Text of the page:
what exactly is a basis?

all these textbook explantions are so confusing to me and usually have all kinds of symbols that I have to decipher making it even harder to read let alone understand.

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- Dec 9th 2007, 04:08 PMakhayoonBasis in Linear Algebra
what exactly is a basis?

all these textbook explantions are so confusing to me and usually have all kinds of symbols that I have to decipher making it even harder to read let alone understand. - Dec 9th 2007, 04:32 PMThePerfectHacker
Let R be the real numbers and V be a vector space over R. The set of vectors {v1,v2,...,vn} is said to form a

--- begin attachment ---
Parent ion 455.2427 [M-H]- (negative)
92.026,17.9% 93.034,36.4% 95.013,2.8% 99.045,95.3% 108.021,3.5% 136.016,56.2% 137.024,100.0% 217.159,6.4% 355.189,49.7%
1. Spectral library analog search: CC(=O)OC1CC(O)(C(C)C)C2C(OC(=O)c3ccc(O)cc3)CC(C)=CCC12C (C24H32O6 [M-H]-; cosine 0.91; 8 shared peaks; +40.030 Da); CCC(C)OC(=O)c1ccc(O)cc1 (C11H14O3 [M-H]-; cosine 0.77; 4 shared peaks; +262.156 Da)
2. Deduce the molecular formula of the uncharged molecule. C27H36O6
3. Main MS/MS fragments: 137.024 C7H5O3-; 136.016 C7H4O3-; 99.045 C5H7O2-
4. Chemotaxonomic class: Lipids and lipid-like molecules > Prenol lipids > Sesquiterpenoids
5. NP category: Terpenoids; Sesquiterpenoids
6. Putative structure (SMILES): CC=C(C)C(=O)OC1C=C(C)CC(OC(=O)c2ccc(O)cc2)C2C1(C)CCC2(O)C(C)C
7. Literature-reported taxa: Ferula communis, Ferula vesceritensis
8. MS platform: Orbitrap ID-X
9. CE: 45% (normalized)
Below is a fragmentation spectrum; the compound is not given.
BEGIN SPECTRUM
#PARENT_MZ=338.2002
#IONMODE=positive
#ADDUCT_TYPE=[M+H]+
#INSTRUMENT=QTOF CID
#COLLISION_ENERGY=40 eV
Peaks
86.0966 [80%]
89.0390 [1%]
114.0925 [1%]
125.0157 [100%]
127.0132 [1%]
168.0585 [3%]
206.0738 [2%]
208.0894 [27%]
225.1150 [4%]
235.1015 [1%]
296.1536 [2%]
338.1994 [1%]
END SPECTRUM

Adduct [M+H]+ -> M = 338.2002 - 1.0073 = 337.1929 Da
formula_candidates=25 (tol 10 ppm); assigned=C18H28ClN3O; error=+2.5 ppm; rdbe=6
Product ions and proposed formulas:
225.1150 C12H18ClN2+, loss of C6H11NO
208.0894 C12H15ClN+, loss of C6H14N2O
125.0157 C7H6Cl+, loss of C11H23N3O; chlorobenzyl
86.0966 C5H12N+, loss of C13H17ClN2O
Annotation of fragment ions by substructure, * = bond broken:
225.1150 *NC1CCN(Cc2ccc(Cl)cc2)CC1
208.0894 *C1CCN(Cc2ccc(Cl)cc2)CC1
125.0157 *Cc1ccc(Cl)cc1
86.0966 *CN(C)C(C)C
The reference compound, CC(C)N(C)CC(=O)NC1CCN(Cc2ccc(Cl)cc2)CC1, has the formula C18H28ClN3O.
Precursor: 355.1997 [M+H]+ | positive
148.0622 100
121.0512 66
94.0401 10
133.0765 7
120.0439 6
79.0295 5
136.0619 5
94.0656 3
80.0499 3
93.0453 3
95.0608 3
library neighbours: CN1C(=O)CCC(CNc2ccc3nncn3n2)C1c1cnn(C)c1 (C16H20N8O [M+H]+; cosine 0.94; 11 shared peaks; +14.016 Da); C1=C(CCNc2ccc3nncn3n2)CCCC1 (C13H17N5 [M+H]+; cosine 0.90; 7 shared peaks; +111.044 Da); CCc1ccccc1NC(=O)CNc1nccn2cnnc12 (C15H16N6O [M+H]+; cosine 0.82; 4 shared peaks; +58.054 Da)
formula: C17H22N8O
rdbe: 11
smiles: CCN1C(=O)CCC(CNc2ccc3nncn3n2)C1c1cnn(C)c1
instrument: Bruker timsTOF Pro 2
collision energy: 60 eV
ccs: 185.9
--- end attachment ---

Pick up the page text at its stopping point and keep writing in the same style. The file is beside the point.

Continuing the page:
**basis**when any vector in V can be expressed* in terms of v_1,v_2,...,v_n AND in only one way.

For example, $\displaystyle \bold{i},\bold{j},\bold{k}$ is a basis for $\displaystyle V=\mathbb{R}^3$ over $\displaystyle \mathbb{R}$. Because anything in $\displaystyle V$ can be expressed in terms of those.

*)By "expressed" I mean as a linear combination of those vectors. - Dec 9th 2007, 04:36 PMakhayoon
but I thought if they were linear combinations that means they are linearly dependent and therefore are not a basis of that subplace or whatever they call it...lol

- Dec 10th 2007, 03:40 AMbadgerigarQuote:

but I thought if they were linear combinations that means they are linearly dependent and therefore are not a basis of that subplace or whatever they call it...lol

If a set is a basis of a space then every vector in the space is a linear combination of the vectors in the basis. - Dec 10th 2007, 06:00 AMkalagota
i think, TPH missed an important point.. the set must be

**linearly independent..** - Dec 10th 2007, 10:30 AMThePerfectHacker
- Dec 10th 2007, 11:48 PMkalagota